Anyway, back to the services thing. Richie will be receiving speech and occupational therapies through his preschool at the McCook Public School. We will also be receiving help for more home-based issues that come up through the doctor in North Platte. I really feel like we are making progress. Richie still has days like this, quite frequently and I imagine he will always be the boy off to the side, because socializing is just too painful for him:
But he is starting to come a long way at school. He can put his own coat on now, minus the zipping. He is finally able to cut things with scissors with the teacher’s help, and he wouldn’t do any kind of coloring craft before.
The white hand in the middle of the heart is actually Richie’s hand, but it’s in the sign for “I love you” in American Sign Language. They teach all the kids at preschool.
Danny, the little champ, is amazing. He handles this perfectly, and realistically, is probably more grown up then he should be. He receives perfect grades at school and is involved in the accelerated reading program. He loves his class. He did start wrestling this quarter, and will be starting soccer in a few weeks. CCD is also our every Wednesday thing now.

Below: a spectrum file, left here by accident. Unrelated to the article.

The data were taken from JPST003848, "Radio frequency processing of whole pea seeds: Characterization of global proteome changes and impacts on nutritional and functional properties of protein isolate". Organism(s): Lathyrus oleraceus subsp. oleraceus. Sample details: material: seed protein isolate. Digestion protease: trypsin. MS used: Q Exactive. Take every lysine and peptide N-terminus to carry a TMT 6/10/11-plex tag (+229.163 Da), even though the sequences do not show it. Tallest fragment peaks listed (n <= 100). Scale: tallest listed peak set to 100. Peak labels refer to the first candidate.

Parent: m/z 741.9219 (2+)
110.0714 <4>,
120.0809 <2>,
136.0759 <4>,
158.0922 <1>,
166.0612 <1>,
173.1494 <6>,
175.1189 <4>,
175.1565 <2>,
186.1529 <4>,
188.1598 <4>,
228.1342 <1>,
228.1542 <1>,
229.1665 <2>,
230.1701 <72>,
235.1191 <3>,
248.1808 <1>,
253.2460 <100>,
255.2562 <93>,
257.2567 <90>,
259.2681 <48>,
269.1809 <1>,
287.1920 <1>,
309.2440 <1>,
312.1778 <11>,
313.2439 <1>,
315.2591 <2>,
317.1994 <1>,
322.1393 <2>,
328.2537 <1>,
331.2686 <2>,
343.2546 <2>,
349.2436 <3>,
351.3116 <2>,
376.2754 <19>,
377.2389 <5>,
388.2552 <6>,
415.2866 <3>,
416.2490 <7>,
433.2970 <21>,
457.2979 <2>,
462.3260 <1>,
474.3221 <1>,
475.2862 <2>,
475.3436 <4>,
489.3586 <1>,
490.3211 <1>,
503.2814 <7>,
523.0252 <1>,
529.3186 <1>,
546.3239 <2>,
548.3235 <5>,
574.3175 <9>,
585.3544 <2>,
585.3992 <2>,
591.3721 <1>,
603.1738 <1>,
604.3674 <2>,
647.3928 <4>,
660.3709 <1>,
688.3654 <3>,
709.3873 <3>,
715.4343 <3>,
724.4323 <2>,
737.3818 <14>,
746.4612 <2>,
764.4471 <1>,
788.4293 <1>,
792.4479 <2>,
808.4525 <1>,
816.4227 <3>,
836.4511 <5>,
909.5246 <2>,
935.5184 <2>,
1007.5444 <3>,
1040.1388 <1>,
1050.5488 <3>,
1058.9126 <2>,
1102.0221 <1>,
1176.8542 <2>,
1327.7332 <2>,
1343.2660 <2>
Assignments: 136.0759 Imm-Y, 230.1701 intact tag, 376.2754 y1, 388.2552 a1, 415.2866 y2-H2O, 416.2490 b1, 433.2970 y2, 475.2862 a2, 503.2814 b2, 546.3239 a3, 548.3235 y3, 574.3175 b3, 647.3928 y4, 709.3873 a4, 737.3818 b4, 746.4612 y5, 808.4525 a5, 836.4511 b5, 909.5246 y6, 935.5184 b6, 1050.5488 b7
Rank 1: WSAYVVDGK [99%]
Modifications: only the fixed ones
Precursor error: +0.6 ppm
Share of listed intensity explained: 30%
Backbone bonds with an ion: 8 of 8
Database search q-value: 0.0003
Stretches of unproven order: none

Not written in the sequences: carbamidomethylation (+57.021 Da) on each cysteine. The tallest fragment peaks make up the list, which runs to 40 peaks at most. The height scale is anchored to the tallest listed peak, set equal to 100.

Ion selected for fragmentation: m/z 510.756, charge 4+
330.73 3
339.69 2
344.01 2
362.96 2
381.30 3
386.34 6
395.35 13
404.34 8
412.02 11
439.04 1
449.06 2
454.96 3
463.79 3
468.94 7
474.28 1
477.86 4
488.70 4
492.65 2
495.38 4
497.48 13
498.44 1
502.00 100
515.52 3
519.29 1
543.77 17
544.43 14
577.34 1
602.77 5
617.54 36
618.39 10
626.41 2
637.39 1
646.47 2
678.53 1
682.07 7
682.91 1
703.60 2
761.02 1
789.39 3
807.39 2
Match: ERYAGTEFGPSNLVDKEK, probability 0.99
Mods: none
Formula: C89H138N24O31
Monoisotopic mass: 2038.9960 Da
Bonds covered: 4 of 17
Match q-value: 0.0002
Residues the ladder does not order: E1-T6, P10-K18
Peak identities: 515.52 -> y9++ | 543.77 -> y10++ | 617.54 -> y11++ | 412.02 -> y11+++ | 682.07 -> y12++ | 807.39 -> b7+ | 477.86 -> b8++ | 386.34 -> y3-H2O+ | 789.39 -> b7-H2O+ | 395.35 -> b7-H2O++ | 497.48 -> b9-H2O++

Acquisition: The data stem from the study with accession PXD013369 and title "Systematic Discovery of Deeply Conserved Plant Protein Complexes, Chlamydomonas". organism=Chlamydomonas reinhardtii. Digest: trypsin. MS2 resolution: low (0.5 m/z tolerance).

First report card:
A few other projects he has brought home:
Austin, as I expected is loving small town living, and small town policing. The man was made for it. He simply loves it here. He likes all the guys and gals he works with, as I do, and on that front, we really couldn’t have asked to walk into a better situation. He’s proud of himself, and of course, as well are the boys and me of course!
Danny wanted to bring Police Officer Daddy for show and tell, for those of you who didn’t know.
As for me…well, I’m not a country girl at heart. I’m just not. Tried to embrace it, get the hang of it. My heart just belongs in a city. I’ll stay here, and be happy here, because I have my boys and husband, but make no mistake, I miss all you guys on the East, and it makes my heart ache still more than words can express.
The words, home is where is the heart is, have never been so true, as they are now.